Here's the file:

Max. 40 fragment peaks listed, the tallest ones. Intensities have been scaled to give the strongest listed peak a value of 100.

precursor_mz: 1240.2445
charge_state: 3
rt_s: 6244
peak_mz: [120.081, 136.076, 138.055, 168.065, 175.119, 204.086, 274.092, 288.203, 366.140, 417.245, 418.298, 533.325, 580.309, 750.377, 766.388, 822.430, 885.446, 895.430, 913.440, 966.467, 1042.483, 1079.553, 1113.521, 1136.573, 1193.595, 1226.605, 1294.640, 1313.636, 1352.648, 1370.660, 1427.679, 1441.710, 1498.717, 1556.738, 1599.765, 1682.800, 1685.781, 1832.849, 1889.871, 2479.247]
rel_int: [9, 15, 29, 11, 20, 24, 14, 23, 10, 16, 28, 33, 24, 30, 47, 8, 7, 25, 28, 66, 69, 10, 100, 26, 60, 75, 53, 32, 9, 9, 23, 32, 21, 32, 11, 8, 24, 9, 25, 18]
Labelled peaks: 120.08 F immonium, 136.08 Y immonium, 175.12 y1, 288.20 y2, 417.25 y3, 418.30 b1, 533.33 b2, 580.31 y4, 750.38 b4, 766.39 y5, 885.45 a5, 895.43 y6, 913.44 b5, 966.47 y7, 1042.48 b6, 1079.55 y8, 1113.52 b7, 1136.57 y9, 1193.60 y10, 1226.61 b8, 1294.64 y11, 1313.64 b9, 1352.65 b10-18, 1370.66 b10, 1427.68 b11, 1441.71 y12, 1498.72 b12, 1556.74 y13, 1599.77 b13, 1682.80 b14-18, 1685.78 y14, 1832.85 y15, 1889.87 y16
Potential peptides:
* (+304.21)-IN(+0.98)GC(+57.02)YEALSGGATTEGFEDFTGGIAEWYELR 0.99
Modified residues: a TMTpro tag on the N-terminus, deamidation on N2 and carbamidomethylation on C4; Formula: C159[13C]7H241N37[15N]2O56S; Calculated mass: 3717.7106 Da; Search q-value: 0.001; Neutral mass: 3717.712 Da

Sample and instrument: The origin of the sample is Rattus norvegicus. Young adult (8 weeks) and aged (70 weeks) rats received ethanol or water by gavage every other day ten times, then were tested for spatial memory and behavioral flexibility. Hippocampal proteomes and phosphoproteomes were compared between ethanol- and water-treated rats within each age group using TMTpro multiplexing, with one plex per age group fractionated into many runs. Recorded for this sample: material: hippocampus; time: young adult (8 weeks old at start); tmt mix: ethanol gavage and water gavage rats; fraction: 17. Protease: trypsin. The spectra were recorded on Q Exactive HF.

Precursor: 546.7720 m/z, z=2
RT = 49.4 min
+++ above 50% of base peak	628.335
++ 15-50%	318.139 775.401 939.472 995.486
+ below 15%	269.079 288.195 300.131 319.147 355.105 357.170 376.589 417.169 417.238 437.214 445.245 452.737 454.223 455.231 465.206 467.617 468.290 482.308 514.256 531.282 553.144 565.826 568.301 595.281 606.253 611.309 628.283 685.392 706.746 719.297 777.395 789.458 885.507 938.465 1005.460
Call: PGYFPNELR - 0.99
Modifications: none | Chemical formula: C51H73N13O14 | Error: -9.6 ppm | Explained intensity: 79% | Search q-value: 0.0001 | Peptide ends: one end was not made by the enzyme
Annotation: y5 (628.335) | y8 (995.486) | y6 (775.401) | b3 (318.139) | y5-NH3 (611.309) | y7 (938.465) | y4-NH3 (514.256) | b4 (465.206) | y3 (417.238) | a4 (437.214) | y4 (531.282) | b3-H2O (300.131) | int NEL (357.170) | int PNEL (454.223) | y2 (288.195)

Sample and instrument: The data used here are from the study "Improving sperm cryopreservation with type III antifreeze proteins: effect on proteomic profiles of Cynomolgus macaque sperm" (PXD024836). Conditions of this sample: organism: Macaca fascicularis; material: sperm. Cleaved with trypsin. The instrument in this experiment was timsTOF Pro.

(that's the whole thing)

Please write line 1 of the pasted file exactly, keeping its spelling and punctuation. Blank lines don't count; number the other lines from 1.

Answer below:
Max. 40 fragment peaks listed, the tallest ones. Intensities have been scaled to give the strongest listed peak a value of 100.